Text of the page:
Almost everything in the gallery is new. There is a whimsical air to the autumn show: the kitschy, captivating flicker of the false candles on Jimmy Descant’s mixed media sculptures; the carnival theme of Notley Hawkins’ photos; the primary colors and child-like energy of Carlos Michael Finn’s abstract oil paintings.
Even the PS: hallery exhibit is in on the fun. The Art for Autism exhibit benefits Friends of the Thompson Center, which provides financial, emotional, and educational support to families coping with Autism Spectrum Disorders (ASD). The cause is serious and worthy, but the art is celebratory–a riot of rainbow colors that testifies to the creativity of adults and children living with ASD.
And there is new jewelry, including a collection from Casey Sheppard that can only be described as prehistoric-meets-industrial. Silver and copper grommets and wire embellish worn-down PVC, which bears a striking resemblance to bone. (You will have the opportunity to talk with her about her work during her trunk show this Friday, October 7, 6-9 pm, as part of Artrageous Weekend.)
In this show, there is never a dull moment. But there are calm moments—and I would like to direct your attention to them, because it would be a tragedy to miss their charms.
The first calm moment occurs when you first enter the gallery. You are greeted by Chris Dahlquist’s “Terra Nullius” (No-man’s-land) collection, which looks like pared-down landscape paintings unified by a hazy blue pallet. They seem simple enough, but if you give them a minute, they will haunt you. Upon closer inspection, you will notice their depth and sheen. If you get close enough, you will realize they aren’t paintings at all, but photographs printed on silver-painted steel. They will suck you in if you let them.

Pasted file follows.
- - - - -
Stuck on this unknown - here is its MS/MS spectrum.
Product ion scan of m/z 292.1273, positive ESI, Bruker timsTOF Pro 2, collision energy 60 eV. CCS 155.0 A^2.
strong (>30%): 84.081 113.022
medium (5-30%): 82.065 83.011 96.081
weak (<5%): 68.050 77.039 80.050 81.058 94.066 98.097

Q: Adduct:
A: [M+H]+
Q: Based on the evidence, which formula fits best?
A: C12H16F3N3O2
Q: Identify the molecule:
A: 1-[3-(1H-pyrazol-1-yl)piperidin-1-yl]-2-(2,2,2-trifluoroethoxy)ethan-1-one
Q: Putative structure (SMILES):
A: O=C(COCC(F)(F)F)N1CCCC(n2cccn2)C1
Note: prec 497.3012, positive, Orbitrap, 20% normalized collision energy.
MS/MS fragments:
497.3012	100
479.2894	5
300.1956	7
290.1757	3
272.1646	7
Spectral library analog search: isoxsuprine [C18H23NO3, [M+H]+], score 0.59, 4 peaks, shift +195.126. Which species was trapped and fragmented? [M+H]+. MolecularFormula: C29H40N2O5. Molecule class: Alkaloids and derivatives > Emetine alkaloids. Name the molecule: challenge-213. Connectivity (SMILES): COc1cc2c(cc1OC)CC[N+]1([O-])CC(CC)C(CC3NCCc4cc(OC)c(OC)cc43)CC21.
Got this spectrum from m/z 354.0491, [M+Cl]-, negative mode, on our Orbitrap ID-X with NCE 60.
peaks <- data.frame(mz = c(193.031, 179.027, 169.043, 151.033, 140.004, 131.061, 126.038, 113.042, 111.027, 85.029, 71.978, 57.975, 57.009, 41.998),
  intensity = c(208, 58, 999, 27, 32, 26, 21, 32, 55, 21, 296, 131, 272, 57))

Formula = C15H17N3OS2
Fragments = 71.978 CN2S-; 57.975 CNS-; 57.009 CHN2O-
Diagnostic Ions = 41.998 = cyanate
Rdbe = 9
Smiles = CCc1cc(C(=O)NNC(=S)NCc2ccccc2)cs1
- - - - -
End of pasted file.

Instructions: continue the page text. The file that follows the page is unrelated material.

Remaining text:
The second calm moment comes courtesy of Joel Sager. After his misty tree-scapes in the spring, and his graphite and watercolor portraits in the summer, his autumn collection is a return to his signature oil paintings, incorporating tar-collaged wallpaper, featuring stylized domestic objects. This series is remarkable for its depth, as well as the complexity and tailoring of the wallpaper elements. It evidences his ripening nostalgia, and general maturity. It’s also just plain pleasant to behold.
I have already developed an obsession with his “Welzschmetz,” a 36”x48” depiction of a metal pail on a ladder, set against patterned, robin’s egg blue wallpaper. It doesn’t sound compelling, but there is something about it… Is it the fresh pallet, the triangular composition, the large scale? Yes. Here it is, really little. But, trust me, you want to see it in person:
I hope you are sufficiently tantalized to share our creative bounty this weekend. Casey Sheppard’s trunk show is Friday, 6-9, and the opening reception for the autumn exhibit is Saturday, 6-9. Come sip, nosh, and swoon.